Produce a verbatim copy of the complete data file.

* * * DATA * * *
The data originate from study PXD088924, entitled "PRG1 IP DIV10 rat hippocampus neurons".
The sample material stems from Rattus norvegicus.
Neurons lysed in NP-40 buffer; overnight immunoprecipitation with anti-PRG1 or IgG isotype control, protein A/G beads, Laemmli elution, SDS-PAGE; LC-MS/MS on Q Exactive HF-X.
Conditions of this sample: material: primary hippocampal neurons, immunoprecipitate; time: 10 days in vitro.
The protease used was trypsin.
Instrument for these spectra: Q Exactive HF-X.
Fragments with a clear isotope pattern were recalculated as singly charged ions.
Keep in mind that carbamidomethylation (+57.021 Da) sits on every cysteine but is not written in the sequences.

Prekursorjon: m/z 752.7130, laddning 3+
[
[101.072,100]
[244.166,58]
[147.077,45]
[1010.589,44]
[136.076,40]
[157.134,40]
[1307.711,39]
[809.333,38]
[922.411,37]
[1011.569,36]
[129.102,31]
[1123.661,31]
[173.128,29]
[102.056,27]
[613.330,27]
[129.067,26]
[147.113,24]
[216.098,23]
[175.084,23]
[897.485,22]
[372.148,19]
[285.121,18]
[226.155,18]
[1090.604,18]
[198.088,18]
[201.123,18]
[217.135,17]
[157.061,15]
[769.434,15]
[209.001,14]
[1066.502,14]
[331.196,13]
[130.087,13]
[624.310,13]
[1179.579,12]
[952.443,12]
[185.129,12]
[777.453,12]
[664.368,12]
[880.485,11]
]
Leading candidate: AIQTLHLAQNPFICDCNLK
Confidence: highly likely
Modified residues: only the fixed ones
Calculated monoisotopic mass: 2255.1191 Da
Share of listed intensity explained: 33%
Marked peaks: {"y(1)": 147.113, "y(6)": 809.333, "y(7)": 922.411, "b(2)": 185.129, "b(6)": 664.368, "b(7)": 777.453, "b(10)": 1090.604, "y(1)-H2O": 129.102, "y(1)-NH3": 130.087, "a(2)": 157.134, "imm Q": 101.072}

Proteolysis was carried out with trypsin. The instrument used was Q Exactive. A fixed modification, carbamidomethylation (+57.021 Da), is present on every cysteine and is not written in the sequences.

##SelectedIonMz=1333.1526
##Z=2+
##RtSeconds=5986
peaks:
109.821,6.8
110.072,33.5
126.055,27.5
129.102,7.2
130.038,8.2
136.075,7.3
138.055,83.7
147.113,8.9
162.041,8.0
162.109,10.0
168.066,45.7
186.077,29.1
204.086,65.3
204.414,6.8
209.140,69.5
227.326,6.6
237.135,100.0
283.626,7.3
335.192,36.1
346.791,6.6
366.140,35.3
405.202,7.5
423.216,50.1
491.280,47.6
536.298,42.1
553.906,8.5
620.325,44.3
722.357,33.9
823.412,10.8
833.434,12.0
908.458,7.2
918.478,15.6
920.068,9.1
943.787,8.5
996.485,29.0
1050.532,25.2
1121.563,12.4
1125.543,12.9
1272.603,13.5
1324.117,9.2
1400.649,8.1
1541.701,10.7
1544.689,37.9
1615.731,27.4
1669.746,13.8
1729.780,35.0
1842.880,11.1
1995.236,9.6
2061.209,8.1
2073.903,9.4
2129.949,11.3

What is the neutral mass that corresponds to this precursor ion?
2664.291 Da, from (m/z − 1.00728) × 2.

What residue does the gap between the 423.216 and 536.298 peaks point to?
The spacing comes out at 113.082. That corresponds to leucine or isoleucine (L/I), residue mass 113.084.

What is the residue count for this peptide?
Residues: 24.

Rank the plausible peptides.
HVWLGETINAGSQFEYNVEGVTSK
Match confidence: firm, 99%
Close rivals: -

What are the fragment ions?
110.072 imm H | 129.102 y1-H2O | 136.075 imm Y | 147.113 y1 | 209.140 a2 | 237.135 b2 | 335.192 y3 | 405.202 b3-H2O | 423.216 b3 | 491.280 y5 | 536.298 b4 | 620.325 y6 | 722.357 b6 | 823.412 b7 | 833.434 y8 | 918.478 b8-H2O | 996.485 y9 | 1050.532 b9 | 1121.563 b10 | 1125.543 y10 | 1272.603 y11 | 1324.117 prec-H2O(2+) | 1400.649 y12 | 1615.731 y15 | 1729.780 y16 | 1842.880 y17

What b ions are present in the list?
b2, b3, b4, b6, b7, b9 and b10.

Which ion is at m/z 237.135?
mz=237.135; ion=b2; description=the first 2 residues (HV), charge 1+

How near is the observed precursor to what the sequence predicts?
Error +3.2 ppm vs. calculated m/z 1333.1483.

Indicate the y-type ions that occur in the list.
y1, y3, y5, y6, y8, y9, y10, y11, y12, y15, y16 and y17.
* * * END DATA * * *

The data originate from study PXD088924, entitled "PRG1 IP DIV10 rat hippocampus neurons".
The sample material stems from Rattus norvegicus.
Neurons lysed in NP-40 buffer; overnight immunoprecipitation with anti-PRG1 or IgG isotype control, protein A/G beads, Laemmli elution, SDS-PAGE; LC-MS/MS on Q Exactive HF-X.
Conditions of this sample: material: primary hippocampal neurons, immunoprecipitate; time: 10 days in vitro.
The protease used was trypsin.
Instrument for these spectra: Q Exactive HF-X.
Fragments with a clear isotope pattern were recalculated as singly charged ions.
Keep in mind that carbamidomethylation (+57.021 Da) sits on every cysteine but is not written in the sequences.

Prekursorjon: m/z 752.7130, laddning 3+
[
[101.072,100]
[244.166,58]
[147.077,45]
[1010.589,44]
[136.076,40]
[157.134,40]
[1307.711,39]
[809.333,38]
[922.411,37]
[1011.569,36]
[129.102,31]
[1123.661,31]
[173.128,29]
[102.056,27]
[613.330,27]
[129.067,26]
[147.113,24]
[216.098,23]
[175.084,23]
[897.485,22]
[372.148,19]
[285.121,18]
[226.155,18]
[1090.604,18]
[198.088,18]
[201.123,18]
[217.135,17]
[157.061,15]
[769.434,15]
[209.001,14]
[1066.502,14]
[331.196,13]
[130.087,13]
[624.310,13]
[1179.579,12]
[952.443,12]
[185.129,12]
[777.453,12]
[664.368,12]
[880.485,11]
]
Leading candidate: AIQTLHLAQNPFICDCNLK
Confidence: highly likely
Modified residues: only the fixed ones
Calculated monoisotopic mass: 2255.1191 Da
Share of listed intensity explained: 33%
Marked peaks: {"y(1)": 147.113, "y(6)": 809.333, "y(7)": 922.411, "b(2)": 185.129, "b(6)": 664.368, "b(7)": 777.453, "b(10)": 1090.604, "y(1)-H2O": 129.102, "y(1)-NH3": 130.087, "a(2)": 157.134, "imm Q": 101.072}

Proteolysis was carried out with trypsin. The instrument used was Q Exactive. A fixed modification, carbamidomethylation (+57.021 Da), is present on every cysteine and is not written in the sequences.

##SelectedIonMz=1333.1526
##Z=2+
##RtSeconds=5986
peaks:
109.821,6.8
110.072,33.5
126.055,27.5
129.102,7.2
130.038,8.2
136.075,7.3
138.055,83.7
147.113,8.9
162.041,8.0
162.109,10.0
168.066,45.7
186.077,29.1
204.086,65.3
204.414,6.8
209.140,69.5
227.326,6.6
237.135,100.0
283.626,7.3
335.192,36.1
346.791,6.6
366.140,35.3
405.202,7.5
423.216,50.1
491.280,47.6
536.298,42.1
553.906,8.5
620.325,44.3
722.357,33.9
823.412,10.8
833.434,12.0
908.458,7.2
918.478,15.6
920.068,9.1
943.787,8.5
996.485,29.0
1050.532,25.2
1121.563,12.4
1125.543,12.9
1272.603,13.5
1324.117,9.2
1400.649,8.1
1541.701,10.7
1544.689,37.9
1615.731,27.4
1669.746,13.8
1729.780,35.0
1842.880,11.1
1995.236,9.6
2061.209,8.1
2073.903,9.4
2129.949,11.3

What is the neutral mass that corresponds to this precursor ion?
2664.291 Da, from (m/z − 1.00728) × 2.

What residue does the gap between the 423.216 and 536.298 peaks point to?
The spacing comes out at 113.082. That corresponds to leucine or isoleucine (L/I), residue mass 113.084.

What is the residue count for this peptide?
Residues: 24.

Rank the plausible peptides.
HVWLGETINAGSQFEYNVEGVTSK
Match confidence: firm, 99%
Close rivals: -

What are the fragment ions?
110.072 imm H | 129.102 y1-H2O | 136.075 imm Y | 147.113 y1 | 209.140 a2 | 237.135 b2 | 335.192 y3 | 405.202 b3-H2O | 423.216 b3 | 491.280 y5 | 536.298 b4 | 620.325 y6 | 722.357 b6 | 823.412 b7 | 833.434 y8 | 918.478 b8-H2O | 996.485 y9 | 1050.532 b9 | 1121.563 b10 | 1125.543 y10 | 1272.603 y11 | 1324.117 prec-H2O(2+) | 1400.649 y12 | 1615.731 y15 | 1729.780 y16 | 1842.880 y17

What b ions are present in the list?
b2, b3, b4, b6, b7, b9 and b10.

Which ion is at m/z 237.135?
mz=237.135; ion=b2; description=the first 2 residues (HV), charge 1+

How near is the observed precursor to what the sequence predicts?
Error +3.2 ppm vs. calculated m/z 1333.1483.

Indicate the y-type ions that occur in the list.
y1, y3, y5, y6, y8, y9, y10, y11, y12, y15, y16 and y17.